@BookSneakersMovie You’ve just reminded me that when I was aged 5-11, I would have teachers and classmates who would confused me and my best friend at the time, [name_f]Katie[/name_f] with each other. So I would get called [name_f]Katie[/name_f] and she would get called [name_f]Carys[/name_f]. I found it really odd because we didn’t even look like each other, and even if we did, she was taller with yellow-blonde hair and I had brown hair. I can briefly remember a couple of occasions where the person calling one of us, by the wrong name, would get annoyed that we were ignoring them.

@penelope_lynson When I was in high school, the system used for the register allowed you to add notes next to each name. I had quite a few teachers who would add a note of the pronunciation if they hadn’t learned it after a couple weeks or a note of their nickname if they preferred that over their full name.

Pretty much the whole younger generation can pronounce my name, thanks to [name_f]Sybill[/name_f] Trelawney from [name_u]Harry[/name_u] [name_m]Potter[/name_m] and [name_f]Lady[/name_f] [name_f]Sybil[/name_f] from Downtown [name_u]Abbey[/name_u].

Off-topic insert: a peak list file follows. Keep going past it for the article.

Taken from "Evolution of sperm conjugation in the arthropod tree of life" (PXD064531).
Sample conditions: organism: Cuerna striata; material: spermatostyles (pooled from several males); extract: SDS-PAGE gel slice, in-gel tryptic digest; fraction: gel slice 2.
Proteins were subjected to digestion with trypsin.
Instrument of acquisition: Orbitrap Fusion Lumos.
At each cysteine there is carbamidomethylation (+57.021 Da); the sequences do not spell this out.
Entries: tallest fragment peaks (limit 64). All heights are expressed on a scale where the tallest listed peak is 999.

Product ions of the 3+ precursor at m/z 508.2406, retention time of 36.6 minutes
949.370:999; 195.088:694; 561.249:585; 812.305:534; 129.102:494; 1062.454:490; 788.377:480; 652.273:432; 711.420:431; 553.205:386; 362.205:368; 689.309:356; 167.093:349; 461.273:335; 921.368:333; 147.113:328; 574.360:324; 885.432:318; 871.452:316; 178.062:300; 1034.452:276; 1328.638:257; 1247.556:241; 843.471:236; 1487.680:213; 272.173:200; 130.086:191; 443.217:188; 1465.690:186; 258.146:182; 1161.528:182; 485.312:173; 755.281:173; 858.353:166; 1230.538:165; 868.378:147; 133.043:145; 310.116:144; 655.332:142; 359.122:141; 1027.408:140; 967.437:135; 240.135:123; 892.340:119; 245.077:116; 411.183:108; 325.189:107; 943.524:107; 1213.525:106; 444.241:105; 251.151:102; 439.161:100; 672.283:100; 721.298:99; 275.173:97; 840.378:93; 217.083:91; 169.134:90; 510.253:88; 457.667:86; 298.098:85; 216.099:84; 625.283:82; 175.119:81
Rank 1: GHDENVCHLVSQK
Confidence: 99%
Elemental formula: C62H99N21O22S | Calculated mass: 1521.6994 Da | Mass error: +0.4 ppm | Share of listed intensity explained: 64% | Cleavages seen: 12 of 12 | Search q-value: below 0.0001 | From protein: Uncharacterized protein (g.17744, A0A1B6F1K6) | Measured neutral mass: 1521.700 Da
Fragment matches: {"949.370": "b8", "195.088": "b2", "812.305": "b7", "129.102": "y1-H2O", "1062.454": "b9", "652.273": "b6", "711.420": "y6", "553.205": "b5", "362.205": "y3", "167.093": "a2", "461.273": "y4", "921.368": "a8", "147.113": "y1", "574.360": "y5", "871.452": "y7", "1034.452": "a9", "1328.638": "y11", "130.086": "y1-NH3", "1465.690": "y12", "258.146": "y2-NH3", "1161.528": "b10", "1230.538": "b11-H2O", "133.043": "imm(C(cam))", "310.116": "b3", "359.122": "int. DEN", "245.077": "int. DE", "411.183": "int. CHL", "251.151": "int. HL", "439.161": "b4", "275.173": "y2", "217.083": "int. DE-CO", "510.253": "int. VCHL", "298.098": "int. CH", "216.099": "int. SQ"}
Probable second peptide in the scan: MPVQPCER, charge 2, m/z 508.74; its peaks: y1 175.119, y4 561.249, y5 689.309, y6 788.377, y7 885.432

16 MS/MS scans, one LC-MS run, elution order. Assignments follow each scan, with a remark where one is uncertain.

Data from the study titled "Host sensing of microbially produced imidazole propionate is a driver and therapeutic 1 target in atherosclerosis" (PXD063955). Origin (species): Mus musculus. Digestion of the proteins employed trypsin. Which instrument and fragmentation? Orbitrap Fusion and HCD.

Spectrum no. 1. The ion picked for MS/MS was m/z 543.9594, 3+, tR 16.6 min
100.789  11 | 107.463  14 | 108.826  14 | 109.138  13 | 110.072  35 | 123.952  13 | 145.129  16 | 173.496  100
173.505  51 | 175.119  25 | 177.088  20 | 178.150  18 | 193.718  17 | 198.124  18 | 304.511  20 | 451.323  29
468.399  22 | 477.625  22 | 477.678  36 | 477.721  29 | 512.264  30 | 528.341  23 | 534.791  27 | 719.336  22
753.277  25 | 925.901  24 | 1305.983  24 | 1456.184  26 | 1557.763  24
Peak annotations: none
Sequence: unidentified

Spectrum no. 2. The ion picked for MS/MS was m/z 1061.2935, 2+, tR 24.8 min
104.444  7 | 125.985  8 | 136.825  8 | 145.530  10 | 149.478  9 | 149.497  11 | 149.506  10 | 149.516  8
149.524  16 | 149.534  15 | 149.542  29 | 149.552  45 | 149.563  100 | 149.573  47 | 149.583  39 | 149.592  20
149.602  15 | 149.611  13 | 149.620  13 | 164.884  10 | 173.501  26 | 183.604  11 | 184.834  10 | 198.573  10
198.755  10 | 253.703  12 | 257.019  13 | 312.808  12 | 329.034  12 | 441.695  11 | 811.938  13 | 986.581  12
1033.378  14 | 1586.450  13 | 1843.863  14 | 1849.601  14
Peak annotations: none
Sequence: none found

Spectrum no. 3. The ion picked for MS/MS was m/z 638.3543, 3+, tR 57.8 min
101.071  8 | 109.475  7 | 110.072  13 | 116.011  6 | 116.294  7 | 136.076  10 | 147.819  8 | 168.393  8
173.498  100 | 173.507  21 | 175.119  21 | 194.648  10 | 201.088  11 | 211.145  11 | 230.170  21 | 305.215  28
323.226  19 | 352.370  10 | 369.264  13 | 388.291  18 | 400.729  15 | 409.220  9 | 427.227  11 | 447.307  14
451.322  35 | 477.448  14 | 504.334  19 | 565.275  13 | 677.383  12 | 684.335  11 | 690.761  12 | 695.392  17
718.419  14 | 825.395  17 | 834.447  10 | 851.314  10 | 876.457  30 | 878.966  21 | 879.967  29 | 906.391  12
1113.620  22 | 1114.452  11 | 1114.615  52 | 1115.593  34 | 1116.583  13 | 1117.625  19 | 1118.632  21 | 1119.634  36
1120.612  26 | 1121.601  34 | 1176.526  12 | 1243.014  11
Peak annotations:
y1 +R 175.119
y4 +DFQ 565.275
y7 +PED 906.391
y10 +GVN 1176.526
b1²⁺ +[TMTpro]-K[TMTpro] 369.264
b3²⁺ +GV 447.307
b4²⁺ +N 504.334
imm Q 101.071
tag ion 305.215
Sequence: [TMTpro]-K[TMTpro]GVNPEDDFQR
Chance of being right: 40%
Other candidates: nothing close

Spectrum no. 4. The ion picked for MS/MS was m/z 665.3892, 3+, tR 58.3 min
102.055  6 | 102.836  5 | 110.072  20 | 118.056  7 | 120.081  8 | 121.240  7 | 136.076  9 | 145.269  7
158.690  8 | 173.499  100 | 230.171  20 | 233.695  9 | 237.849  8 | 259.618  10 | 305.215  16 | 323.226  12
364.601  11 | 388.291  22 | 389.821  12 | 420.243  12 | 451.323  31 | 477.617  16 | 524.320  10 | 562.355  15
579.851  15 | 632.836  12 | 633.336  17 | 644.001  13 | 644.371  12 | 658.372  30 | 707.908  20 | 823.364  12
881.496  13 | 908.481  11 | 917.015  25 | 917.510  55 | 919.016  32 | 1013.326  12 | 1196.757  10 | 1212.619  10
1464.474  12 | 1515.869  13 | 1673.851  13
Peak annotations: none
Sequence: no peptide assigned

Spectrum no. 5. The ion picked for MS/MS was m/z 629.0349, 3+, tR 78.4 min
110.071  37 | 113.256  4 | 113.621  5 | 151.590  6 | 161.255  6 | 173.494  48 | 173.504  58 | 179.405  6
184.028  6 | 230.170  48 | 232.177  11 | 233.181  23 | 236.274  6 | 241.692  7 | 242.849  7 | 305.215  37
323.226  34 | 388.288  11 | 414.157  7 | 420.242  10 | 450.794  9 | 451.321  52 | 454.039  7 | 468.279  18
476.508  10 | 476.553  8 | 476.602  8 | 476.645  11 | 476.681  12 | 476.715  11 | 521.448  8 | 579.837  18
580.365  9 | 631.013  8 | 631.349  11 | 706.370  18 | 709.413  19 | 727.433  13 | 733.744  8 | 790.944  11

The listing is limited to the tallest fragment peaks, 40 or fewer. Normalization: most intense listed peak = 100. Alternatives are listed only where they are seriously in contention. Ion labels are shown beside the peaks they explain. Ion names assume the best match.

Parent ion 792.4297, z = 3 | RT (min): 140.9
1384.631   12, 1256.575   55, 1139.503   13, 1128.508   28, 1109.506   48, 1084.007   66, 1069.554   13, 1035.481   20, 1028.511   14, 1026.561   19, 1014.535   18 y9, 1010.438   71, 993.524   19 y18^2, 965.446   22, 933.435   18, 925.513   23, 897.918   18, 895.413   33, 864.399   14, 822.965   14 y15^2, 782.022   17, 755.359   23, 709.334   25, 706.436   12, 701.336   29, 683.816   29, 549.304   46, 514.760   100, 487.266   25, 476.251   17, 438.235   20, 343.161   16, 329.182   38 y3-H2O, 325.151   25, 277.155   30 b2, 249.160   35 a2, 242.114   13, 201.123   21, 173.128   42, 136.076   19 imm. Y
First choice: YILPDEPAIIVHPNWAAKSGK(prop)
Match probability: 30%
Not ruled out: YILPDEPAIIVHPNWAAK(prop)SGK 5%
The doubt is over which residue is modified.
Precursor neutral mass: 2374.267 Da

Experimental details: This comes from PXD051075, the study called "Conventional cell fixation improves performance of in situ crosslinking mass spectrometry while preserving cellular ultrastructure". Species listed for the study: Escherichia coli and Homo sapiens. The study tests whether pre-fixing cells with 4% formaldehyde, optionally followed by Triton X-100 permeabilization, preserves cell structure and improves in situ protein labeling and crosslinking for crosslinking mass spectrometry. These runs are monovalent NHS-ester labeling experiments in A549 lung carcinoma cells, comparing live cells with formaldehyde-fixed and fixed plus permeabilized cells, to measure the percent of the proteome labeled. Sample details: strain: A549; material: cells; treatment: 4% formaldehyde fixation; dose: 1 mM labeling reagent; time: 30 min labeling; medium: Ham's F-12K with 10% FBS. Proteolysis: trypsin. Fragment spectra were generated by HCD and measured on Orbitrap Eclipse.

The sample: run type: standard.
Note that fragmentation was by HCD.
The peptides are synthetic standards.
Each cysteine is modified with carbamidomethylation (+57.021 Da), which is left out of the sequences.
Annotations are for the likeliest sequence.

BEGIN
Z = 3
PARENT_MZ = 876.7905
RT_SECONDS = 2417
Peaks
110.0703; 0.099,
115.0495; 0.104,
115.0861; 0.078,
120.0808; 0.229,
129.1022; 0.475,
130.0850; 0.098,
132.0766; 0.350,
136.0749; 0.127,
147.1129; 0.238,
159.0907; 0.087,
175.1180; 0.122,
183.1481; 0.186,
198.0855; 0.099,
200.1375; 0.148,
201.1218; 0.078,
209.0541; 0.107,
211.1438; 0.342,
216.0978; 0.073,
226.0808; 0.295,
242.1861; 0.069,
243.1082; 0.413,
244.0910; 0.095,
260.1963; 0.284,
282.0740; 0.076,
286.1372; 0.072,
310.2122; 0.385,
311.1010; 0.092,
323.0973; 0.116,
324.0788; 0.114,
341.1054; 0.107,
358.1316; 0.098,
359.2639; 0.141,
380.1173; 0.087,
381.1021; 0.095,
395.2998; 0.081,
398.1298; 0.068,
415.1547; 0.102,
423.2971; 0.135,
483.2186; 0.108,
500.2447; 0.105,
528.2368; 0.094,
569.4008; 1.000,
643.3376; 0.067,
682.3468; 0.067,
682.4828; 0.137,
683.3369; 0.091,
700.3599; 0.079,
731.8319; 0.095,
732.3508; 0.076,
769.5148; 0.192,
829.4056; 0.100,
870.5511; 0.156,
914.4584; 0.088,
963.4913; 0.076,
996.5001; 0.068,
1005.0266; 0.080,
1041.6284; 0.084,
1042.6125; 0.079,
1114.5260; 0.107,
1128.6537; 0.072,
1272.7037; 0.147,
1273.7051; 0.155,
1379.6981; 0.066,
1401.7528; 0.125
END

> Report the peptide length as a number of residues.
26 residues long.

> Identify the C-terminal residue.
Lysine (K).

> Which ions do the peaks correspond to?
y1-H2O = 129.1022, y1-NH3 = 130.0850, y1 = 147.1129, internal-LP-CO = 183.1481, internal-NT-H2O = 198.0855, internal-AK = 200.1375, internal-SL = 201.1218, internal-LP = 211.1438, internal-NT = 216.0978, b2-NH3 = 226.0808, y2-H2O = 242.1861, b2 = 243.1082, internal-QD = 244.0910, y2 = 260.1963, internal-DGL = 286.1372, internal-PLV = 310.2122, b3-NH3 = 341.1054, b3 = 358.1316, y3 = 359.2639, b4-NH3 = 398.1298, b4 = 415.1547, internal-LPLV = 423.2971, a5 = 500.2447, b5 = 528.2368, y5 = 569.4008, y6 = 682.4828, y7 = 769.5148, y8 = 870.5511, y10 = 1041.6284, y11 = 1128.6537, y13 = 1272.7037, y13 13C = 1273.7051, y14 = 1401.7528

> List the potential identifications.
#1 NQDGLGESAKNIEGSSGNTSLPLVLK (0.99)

'Course, there’s always the substitute teacher or person who says ‘Seeblee.’ It sounds a bit like see bee that way. Technically it’s [name_f]Sibyl[/name_f]. '[name_f]Sib[/name_f]-ull’

Name mispronounciation isn’t a big factor on my life, thankfully. I have a younger sister [name_u]June[/name_u], who’s name has never been mispronounced except for one person that english wasn’t their first language who said it Gune. Yeah. Like Goon. That was unfortunate for her, but she lived with it. [name_u]June[/name_u] has an easy name, so she doesn’t really have those problems.

But me. Yes. [name_f]Sibyl[/name_f]. Sometimes, I go by [name_f]Silvie[/name_f] just so it’s easier. When people recognize me and pronounce my name- correctly- it’s amazing! People know me! Recognize me! Pronounce my name properly!